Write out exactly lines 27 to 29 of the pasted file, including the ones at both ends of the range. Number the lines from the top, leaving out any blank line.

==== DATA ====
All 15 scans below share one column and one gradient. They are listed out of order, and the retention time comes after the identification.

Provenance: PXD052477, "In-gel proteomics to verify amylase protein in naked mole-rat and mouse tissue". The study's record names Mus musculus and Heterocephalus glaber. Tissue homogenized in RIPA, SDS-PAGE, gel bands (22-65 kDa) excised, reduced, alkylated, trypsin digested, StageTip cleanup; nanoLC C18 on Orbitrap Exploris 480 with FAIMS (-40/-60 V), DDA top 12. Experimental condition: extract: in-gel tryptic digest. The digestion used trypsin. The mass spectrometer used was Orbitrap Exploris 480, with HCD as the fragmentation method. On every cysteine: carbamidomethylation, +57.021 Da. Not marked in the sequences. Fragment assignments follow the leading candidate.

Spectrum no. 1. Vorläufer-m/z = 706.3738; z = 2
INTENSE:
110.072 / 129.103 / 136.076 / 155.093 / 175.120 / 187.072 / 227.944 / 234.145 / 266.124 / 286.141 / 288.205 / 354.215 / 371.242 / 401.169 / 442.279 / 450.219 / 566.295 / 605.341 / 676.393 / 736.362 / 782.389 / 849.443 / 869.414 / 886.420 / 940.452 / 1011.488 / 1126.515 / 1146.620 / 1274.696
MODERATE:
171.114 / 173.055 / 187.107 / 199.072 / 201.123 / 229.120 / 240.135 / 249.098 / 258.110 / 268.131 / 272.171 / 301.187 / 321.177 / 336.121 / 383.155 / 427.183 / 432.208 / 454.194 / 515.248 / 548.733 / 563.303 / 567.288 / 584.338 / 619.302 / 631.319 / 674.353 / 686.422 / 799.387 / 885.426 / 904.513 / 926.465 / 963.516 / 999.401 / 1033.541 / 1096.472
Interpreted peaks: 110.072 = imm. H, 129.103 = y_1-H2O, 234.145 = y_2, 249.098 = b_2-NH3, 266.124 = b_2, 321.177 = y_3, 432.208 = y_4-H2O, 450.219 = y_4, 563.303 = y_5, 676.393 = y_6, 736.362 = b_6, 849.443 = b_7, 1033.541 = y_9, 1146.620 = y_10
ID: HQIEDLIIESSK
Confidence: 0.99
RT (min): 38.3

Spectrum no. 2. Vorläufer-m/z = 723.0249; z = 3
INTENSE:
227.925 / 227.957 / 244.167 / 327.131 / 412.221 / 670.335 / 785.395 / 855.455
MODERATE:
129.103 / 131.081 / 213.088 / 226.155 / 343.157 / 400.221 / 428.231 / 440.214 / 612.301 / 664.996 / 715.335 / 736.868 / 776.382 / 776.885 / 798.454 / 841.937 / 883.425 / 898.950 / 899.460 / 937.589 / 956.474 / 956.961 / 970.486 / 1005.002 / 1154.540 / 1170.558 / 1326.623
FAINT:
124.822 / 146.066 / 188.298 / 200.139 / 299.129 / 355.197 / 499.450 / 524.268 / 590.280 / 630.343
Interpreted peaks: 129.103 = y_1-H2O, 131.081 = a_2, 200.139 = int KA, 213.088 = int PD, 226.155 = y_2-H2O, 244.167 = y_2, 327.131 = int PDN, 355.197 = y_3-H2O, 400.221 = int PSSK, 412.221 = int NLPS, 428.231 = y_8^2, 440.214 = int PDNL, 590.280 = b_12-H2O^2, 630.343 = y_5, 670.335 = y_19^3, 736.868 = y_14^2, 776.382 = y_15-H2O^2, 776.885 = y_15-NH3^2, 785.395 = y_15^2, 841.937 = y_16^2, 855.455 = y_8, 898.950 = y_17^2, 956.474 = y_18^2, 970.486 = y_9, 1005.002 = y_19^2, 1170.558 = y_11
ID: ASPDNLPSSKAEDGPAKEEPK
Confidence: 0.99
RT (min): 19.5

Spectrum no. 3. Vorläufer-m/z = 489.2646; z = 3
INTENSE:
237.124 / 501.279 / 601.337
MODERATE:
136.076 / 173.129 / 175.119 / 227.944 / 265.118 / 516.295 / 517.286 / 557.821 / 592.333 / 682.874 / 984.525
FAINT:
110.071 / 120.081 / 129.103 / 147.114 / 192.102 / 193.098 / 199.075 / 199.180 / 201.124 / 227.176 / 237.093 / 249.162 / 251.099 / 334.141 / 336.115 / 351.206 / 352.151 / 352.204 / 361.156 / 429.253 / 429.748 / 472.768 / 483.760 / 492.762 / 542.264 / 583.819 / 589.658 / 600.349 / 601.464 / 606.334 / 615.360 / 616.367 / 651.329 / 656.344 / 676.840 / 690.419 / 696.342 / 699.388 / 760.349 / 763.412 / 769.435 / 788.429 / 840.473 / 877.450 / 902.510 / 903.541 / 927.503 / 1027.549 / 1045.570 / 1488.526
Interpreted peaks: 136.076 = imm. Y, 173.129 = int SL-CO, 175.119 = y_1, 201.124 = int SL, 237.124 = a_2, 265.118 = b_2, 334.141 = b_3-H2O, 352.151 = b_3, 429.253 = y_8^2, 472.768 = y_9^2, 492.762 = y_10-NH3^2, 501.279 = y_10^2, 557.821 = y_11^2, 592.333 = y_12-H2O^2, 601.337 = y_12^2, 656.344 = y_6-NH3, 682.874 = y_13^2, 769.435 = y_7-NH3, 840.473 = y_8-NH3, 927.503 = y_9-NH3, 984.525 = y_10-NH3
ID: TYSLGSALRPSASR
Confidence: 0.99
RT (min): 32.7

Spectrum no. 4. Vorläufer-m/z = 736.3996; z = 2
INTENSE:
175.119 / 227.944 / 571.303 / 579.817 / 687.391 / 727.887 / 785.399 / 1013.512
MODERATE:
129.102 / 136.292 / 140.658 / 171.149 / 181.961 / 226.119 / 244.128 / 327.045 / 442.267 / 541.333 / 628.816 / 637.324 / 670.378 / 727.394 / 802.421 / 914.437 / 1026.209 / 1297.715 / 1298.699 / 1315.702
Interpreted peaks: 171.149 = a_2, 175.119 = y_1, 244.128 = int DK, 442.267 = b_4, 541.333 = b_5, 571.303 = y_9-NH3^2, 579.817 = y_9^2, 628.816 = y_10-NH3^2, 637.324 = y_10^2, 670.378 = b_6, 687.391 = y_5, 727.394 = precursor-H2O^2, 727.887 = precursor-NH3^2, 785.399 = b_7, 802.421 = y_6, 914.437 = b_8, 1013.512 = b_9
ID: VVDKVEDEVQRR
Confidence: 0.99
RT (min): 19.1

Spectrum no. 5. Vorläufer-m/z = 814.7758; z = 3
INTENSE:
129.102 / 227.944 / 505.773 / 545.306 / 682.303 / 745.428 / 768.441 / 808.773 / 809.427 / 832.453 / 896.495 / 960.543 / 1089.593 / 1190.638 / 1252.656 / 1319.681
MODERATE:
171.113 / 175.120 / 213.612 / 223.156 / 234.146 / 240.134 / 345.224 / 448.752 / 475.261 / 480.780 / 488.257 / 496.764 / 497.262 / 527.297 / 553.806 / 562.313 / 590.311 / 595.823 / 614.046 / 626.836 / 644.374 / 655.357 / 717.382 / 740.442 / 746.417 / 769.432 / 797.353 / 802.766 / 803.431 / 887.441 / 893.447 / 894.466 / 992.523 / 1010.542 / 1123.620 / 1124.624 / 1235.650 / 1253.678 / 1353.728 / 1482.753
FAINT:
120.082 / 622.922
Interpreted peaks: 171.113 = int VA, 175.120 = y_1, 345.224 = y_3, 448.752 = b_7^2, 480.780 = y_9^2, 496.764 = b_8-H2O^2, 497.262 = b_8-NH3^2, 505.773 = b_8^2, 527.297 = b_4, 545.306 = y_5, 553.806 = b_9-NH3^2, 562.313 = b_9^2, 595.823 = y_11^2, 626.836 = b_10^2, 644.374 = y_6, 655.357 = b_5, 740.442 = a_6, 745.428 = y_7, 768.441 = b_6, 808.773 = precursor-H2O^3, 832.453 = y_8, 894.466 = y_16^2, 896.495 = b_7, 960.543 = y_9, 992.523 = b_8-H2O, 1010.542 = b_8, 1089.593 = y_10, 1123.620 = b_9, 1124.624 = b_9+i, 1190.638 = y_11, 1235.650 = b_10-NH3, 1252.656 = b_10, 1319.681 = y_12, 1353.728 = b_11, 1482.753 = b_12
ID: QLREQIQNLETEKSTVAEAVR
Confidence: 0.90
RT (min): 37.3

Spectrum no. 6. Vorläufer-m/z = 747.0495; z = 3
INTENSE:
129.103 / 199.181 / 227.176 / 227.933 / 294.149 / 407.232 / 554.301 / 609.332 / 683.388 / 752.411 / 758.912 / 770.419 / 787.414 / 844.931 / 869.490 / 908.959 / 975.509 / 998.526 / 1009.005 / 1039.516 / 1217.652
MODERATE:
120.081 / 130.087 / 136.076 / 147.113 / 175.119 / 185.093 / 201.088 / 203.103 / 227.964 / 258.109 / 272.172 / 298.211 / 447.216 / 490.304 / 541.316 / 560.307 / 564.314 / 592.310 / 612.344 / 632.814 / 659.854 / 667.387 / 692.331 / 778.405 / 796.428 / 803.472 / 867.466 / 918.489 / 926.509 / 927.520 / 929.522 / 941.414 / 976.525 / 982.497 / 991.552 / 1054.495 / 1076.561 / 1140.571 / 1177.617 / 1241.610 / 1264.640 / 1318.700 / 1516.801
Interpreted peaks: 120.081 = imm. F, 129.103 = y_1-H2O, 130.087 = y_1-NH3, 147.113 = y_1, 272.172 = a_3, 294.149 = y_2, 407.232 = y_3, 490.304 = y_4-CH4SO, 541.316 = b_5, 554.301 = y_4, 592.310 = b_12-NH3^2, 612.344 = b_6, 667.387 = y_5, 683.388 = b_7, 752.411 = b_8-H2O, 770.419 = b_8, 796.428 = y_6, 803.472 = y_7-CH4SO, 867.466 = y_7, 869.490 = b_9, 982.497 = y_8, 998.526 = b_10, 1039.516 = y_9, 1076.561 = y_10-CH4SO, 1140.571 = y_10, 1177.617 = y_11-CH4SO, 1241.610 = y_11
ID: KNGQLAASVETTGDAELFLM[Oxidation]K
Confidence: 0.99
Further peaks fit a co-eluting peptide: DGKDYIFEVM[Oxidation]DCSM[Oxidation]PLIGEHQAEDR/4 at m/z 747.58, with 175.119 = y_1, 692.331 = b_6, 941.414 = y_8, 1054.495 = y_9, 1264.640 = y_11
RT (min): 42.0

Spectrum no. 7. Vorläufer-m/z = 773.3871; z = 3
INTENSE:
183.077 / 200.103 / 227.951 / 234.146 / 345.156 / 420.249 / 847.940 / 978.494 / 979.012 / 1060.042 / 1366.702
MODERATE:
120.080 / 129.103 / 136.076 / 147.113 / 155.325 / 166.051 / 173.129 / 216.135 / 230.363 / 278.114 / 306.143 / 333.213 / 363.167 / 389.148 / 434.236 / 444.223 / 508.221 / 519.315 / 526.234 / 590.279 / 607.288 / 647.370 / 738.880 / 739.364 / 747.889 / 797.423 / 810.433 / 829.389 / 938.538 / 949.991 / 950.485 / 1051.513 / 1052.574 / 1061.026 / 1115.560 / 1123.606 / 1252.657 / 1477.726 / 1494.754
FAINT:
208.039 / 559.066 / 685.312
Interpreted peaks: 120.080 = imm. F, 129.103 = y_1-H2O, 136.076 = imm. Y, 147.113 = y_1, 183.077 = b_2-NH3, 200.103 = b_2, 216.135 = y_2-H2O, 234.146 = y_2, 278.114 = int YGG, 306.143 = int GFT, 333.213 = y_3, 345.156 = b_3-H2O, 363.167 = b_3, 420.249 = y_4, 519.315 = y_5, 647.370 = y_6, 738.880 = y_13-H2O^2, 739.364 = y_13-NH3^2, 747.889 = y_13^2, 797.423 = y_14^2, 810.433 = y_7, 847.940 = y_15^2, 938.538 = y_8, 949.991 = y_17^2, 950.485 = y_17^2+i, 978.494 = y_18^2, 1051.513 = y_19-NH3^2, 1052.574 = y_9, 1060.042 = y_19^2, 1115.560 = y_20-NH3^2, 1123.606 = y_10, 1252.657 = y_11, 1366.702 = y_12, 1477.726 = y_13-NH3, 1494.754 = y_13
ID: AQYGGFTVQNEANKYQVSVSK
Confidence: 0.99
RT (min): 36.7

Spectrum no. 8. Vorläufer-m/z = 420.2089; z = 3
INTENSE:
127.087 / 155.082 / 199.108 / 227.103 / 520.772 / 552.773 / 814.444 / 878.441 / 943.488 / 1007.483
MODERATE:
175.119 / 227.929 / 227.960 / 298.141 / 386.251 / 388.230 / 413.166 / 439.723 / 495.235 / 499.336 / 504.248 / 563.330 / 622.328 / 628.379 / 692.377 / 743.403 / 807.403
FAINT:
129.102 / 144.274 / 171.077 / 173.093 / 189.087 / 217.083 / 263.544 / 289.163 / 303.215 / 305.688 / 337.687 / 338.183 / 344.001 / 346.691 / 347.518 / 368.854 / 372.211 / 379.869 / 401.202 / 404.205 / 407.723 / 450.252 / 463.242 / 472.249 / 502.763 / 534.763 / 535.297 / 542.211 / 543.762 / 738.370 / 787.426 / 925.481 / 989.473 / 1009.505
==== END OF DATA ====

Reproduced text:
136.076 / 173.129 / 175.119 / 227.944 / 265.118 / 516.295 / 517.286 / 557.821 / 592.333 / 682.874 / 984.525
FAINT:
110.071 / 120.081 / 129.103 / 147.114 / 192.102 / 193.098 / 199.075 / 199.180 / 201.124 / 227.176 / 237.093 / 249.162 / 251.099 / 334.141 / 336.115 / 351.206 / 352.151 / 352.204 / 361.156 / 429.253 / 429.748 / 472.768 / 483.760 / 492.762 / 542.264 / 583.819 / 589.658 / 600.349 / 601.464 / 606.334 / 615.360 / 616.367 / 651.329 / 656.344 / 676.840 / 690.419 / 696.342 / 699.388 / 760.349 / 763.412 / 769.435 / 788.429 / 840.473 / 877.450 / 902.510 / 903.541 / 927.503 / 1027.549 / 1045.570 / 1488.526